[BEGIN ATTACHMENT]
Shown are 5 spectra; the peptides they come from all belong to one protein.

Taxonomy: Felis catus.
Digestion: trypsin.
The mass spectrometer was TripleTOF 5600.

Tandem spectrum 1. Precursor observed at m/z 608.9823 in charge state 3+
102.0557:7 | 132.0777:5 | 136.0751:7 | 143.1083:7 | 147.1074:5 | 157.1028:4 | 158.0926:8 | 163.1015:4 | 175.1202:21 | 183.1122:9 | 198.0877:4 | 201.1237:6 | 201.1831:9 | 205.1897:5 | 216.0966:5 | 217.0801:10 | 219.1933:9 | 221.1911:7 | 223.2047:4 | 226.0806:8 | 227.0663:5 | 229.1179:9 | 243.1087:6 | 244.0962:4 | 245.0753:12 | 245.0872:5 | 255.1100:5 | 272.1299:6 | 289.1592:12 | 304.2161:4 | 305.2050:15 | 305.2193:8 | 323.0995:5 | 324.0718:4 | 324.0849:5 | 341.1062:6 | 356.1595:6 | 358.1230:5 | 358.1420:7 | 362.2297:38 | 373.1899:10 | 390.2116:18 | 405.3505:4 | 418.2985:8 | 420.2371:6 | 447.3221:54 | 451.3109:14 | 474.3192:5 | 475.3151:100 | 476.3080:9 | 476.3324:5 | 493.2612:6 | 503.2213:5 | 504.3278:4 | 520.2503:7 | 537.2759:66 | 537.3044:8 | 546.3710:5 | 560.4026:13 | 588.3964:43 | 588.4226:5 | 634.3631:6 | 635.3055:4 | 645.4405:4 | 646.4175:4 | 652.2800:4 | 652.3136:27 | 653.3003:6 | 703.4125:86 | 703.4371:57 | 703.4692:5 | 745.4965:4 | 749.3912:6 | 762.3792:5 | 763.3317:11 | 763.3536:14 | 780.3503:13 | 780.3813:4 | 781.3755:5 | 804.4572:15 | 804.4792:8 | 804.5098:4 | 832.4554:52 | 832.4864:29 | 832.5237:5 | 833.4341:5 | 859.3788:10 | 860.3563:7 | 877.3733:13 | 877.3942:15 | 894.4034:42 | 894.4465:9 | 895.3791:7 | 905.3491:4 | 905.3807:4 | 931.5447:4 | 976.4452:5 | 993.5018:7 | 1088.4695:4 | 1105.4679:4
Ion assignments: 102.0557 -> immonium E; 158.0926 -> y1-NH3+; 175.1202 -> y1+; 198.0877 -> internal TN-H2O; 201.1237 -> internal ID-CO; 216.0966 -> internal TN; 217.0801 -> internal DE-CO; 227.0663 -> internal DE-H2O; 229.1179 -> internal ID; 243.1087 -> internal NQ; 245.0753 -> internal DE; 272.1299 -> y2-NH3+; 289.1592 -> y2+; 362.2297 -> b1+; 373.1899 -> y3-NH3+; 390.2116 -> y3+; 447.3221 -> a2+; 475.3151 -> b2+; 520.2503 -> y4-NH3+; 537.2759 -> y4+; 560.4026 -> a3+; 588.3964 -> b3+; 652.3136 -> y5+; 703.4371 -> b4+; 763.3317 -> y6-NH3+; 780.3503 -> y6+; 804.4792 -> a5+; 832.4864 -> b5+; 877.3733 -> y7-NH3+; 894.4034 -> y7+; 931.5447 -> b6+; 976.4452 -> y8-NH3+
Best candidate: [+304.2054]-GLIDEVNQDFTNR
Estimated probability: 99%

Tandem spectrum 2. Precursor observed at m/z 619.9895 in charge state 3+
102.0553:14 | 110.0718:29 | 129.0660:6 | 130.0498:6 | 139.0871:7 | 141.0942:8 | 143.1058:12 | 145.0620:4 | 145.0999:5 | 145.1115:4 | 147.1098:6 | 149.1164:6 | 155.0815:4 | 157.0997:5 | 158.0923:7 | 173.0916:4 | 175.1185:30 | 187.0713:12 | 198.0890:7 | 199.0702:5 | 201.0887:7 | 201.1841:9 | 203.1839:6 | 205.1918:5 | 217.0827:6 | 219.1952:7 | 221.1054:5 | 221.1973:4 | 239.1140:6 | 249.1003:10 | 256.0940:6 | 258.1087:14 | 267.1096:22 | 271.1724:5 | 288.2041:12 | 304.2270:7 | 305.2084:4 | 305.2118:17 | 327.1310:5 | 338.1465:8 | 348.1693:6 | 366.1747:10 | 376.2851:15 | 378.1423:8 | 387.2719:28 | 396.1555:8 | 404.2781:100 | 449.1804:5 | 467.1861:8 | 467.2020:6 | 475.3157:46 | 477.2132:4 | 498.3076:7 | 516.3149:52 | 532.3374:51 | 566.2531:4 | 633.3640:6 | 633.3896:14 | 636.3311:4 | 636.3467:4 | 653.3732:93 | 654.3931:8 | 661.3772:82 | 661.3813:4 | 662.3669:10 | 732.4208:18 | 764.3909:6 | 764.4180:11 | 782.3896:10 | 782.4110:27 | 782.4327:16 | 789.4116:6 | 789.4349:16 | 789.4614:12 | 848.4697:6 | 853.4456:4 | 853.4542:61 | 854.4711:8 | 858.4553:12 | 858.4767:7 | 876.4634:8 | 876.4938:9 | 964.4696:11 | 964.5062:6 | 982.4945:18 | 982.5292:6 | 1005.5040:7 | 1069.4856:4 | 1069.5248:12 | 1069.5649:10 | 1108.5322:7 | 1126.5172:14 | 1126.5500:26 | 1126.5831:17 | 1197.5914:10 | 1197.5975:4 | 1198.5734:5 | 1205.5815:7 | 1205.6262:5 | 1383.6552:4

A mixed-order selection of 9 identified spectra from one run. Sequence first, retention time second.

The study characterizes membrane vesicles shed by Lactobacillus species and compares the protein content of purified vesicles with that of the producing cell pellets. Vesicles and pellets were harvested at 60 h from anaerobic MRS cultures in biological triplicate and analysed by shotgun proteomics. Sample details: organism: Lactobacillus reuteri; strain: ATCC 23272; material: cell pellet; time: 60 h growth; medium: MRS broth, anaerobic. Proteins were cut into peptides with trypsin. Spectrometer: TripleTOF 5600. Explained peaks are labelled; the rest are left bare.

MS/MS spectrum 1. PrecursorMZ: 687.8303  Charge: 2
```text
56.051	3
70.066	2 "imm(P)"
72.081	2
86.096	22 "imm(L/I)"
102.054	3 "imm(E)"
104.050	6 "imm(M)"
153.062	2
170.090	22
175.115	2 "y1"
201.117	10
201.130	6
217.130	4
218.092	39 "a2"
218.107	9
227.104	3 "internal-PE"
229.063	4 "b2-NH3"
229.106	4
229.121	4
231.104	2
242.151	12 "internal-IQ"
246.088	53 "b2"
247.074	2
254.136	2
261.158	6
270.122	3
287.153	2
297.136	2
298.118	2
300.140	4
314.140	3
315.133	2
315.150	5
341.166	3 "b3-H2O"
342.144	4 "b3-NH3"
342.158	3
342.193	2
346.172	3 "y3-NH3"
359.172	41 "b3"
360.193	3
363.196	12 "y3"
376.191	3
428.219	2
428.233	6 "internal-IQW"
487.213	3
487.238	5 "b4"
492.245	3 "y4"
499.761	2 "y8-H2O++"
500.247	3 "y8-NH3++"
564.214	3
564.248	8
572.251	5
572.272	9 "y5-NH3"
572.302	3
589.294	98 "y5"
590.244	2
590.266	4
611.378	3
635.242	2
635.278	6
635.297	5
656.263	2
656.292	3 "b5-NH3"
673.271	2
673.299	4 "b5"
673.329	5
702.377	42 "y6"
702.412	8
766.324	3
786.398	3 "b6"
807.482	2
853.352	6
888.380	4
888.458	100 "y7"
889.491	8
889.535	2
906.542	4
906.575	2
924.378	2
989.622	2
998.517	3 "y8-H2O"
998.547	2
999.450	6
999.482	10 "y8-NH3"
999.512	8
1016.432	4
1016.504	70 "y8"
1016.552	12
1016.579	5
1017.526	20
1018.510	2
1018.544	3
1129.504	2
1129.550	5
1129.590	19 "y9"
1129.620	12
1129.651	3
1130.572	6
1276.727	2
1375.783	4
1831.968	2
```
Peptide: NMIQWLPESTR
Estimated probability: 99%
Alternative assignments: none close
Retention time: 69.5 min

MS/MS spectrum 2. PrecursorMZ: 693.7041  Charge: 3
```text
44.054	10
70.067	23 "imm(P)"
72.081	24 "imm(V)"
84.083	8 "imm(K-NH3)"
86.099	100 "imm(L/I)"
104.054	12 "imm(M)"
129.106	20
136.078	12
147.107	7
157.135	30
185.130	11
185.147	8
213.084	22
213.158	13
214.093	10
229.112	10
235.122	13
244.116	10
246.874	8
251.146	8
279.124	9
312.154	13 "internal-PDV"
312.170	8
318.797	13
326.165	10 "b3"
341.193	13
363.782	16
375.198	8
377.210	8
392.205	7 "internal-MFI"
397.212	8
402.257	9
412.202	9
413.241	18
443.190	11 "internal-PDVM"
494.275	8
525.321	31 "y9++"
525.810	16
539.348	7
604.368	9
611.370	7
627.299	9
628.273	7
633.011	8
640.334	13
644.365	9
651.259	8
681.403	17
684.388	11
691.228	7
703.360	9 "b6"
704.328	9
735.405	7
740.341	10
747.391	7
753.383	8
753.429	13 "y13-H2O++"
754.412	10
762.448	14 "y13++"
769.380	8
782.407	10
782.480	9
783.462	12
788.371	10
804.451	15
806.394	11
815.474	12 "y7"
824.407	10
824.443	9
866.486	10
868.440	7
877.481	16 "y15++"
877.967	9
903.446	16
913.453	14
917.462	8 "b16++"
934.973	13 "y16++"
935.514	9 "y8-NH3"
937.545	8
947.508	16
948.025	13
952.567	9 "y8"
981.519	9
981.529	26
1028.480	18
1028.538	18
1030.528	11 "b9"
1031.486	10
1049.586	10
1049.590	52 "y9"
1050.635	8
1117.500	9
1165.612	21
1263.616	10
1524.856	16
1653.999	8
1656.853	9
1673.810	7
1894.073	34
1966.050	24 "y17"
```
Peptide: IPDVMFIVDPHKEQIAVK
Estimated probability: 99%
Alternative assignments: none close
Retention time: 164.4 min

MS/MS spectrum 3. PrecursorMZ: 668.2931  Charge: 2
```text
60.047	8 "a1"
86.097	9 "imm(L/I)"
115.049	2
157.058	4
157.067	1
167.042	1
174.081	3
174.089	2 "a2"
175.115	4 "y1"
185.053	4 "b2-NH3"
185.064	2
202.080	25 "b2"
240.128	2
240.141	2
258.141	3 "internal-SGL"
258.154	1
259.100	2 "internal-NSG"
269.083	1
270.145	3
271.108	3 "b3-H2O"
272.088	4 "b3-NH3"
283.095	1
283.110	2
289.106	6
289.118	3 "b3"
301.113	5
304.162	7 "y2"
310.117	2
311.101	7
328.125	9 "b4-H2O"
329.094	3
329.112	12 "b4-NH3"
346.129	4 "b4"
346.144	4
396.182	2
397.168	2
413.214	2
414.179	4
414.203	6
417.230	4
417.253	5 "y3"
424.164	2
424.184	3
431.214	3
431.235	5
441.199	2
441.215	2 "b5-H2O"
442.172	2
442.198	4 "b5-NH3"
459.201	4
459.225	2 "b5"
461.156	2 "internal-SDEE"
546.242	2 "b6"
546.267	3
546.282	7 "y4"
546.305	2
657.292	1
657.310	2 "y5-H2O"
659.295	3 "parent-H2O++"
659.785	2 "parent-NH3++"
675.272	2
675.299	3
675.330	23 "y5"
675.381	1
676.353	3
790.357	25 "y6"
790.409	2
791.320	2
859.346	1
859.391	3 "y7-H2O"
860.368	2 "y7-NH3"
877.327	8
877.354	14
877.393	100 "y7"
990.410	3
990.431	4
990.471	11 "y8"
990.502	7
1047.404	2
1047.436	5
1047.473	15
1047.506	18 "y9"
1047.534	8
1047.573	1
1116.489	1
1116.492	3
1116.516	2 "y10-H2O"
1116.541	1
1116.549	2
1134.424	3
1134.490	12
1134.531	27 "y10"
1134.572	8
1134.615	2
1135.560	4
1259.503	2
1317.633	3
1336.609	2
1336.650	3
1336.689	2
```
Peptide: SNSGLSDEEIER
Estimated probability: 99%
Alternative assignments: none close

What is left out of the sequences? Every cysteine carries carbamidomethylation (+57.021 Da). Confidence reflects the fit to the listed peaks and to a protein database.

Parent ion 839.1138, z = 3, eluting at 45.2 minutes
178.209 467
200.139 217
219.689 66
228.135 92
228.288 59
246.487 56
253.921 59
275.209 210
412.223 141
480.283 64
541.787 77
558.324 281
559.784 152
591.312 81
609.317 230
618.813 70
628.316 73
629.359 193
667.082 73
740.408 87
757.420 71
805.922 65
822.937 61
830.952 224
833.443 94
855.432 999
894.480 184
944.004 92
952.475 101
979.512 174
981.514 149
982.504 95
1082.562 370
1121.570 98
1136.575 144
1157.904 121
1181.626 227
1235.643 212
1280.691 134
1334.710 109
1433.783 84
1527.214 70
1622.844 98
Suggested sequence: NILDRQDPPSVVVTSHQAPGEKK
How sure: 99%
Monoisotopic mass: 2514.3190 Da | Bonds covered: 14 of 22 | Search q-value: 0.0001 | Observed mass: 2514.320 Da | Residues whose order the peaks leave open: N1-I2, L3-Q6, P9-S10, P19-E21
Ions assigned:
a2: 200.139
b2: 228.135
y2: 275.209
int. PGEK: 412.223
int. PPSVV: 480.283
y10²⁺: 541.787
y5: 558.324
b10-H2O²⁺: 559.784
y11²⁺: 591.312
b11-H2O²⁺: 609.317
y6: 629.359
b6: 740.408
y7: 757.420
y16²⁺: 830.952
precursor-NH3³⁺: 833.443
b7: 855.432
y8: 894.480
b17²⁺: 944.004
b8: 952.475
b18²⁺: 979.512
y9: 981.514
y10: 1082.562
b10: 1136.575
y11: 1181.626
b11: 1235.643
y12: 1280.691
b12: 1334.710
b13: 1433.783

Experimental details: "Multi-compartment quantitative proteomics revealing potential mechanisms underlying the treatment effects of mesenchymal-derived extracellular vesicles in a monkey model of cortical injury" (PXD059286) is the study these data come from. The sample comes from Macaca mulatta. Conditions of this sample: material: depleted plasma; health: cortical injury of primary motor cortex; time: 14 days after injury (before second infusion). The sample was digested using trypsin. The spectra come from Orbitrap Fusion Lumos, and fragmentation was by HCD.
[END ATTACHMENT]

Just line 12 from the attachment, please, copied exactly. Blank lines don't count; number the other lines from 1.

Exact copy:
A mixed-order selection of 9 identified spectra from one run. Sequence first, retention time second.